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Poster: William Tell Date: Jun 9, 2009 3:53pm
Forum: GratefulDead Subject: Re: Pink Floyd manager quote

It's funny how you can find quotes going both ways for both sides of the pond. I always recall one by Lesh, which I can't find now, in which he says something to the effect that the Beatles were never really part of the revolution (whatever that means)...at some level, I agree (pop aspects), but still...other times you get a sense that they thought highly of them.

Bottom line is I imagine any number of them, both sides, saying good and bad things, and a lot is no doubt taken out of context.

And don't forget there were also wars between No CA and So CA as well...Doors vs DEAD, etc. NY vs West Coast, etc.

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Poster: SkyDawg Date: Jun 9, 2009 4:30pm
Forum: GratefulDead Subject: Re: Pink Floyd manager quote

Here is Phil on the Beatles from the same documentary I mentioned earlier:

Phil:
"I don't know where you were the first time you ever heard "Tomorrow Never Knows", but a friend of ours pulled us in off the street in 1967 in the Haight, 1966 I think it was, pulled us in right off the street into a record store and said "You've got to listen to this! You've got to listen to this!" and it was "Tomorrow Never Knows". We felt very strongly at that time that The Beatles were on the same wavelength as us.."

Mountain Girl has also described the Acid Tests as featuring lots of Beatles music.

This post was modified by SkyDawg on 2009-06-09 23:30:52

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Poster: bluedevil Date: Jun 9, 2009 4:18pm
Forum: GratefulDead Subject: Re: Pink Floyd manager quote

I lived in Cleveland one summer (it felt much longer) and at the RNR Hall they had Linda Eastman's photos of the boys at 710 and surrounding environs, with a voice over by her husband and him describing what great guys they were, what a special time period it was, etc. He (Macca) seemed to have a genuine affection for them. Speaking of Brian Jones, her photo book has some great shots of him.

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Poster: William Tell Date: Jun 9, 2009 4:57pm
Forum: GratefulDead Subject: Re: Pink Floyd manager quote

A regular WC fields...[didn't he say he spent a year in Philadelphia one night?]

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Poster: William Tell Date: Jun 9, 2009 4:44pm
Forum: GratefulDead Subject: Re: Pink Floyd manager quote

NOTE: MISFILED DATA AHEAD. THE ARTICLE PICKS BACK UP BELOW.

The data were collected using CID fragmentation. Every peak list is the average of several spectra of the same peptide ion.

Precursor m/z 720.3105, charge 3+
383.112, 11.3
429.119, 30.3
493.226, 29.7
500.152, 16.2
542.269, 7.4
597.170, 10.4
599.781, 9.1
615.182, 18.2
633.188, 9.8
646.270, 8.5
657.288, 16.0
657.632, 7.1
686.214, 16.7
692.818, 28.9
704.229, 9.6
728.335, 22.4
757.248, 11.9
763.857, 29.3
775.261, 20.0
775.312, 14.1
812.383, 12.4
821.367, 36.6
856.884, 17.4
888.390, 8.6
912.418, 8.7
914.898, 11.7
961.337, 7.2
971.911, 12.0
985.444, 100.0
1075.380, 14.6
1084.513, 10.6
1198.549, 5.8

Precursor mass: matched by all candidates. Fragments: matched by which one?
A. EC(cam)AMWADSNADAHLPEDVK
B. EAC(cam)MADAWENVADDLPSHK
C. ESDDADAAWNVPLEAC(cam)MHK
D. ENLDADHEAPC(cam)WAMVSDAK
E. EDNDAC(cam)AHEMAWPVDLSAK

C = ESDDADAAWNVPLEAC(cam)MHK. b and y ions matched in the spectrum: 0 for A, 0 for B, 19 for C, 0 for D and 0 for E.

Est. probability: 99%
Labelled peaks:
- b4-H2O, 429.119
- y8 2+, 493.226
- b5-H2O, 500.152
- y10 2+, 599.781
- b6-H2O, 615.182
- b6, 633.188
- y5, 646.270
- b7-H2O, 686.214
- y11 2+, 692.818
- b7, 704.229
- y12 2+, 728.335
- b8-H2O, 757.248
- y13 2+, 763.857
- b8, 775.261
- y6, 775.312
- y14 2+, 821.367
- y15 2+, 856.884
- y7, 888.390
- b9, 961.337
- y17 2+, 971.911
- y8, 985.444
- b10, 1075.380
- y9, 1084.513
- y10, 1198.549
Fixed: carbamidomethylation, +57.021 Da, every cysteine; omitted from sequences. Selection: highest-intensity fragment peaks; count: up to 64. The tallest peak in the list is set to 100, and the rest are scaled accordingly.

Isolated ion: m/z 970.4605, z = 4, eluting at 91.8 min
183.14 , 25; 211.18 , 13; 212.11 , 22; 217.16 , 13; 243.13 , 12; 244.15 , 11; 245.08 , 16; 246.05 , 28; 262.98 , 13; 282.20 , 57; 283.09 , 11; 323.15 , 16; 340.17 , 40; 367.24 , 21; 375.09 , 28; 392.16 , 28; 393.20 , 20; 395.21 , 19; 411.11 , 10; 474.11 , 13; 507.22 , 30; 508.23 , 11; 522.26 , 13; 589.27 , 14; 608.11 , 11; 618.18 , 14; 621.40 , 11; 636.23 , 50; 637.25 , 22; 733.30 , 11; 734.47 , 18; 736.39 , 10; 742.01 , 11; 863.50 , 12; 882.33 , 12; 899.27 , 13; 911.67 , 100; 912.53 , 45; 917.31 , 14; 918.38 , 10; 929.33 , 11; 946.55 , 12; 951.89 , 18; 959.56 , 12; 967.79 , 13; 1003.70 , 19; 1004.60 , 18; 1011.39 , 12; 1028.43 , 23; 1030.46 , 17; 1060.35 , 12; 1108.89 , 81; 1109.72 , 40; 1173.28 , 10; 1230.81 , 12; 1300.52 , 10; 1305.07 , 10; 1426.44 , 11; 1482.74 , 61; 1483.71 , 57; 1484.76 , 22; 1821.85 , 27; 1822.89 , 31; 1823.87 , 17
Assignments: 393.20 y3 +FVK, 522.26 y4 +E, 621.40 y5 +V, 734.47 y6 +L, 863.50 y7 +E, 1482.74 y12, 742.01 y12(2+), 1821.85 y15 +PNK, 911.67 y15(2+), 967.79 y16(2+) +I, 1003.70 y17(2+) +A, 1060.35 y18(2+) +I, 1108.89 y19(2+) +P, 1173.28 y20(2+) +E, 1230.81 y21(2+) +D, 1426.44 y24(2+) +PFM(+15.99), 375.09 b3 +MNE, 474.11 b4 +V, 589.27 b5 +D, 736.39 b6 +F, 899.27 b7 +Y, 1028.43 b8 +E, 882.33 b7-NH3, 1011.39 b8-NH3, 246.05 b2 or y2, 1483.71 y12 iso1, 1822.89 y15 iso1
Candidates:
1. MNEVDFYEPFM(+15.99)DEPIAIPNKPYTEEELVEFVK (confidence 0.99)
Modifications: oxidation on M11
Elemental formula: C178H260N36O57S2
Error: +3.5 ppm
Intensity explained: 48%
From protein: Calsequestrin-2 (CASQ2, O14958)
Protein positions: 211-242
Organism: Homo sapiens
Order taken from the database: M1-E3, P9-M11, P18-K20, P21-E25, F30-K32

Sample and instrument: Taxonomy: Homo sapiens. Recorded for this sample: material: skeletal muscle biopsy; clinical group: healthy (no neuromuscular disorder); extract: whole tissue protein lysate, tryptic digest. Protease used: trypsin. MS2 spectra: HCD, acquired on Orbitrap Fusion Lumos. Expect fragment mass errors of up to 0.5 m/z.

Hey! That's it! SD--that was the one I was recalling that was positive...I knew it was something about a song or something similar...seems Phil was always doing that with songs. Didn't they start doing Dancin in the streets after him hearing it on the radio or some such?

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Poster: SkyDawg Date: Jun 9, 2009 4:50pm
Forum: GratefulDead Subject: Re: Pink Floyd manager quote

Phil on "Dancing In The Streets":

"We always thought of this as a kind of "hippie anthem" as much as anything else. I remember driving down a street in Santa Monica on the way to the beach sometime in '66, hearing it on the radio and thinking "We GOTTA do this tune!"

Phil from liner notes of "Fallout From The Phil Zone".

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Poster: William Tell Date: Jun 9, 2009 3:52pm
Forum: GratefulDead Subject: Re: Pink Floyd manager quote

Certainly Jerry and Mickey didn't return the favor...the story of them being at the Winterland show and Mickey saying to Jerry "this is the best fuckin' rock band in the world!" (Cream) and Jerry saying "tonight they are" which I think was insightful on any number of levels...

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Poster: SkyDawg Date: Jun 9, 2009 3:41pm
Forum: GratefulDead Subject: Re: Pink Floyd manager quote

Photobucket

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Poster: bluedevil Date: Jun 9, 2009 3:55pm
Forum: GratefulDead Subject: Re: Pink Floyd manager quote

Great shot. Thanks.

Hey WT, Clapton/Winwood tour begins tomorrow night.... Willie Weeks on bass may be the best part. He's a monster.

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Poster: William Tell Date: Jun 9, 2009 3:57pm
Forum: GratefulDead Subject: Re: Pink Floyd manager quote

Cool! See em in a few weeks! I'll ask him about those Jerry quotes...damn Brit.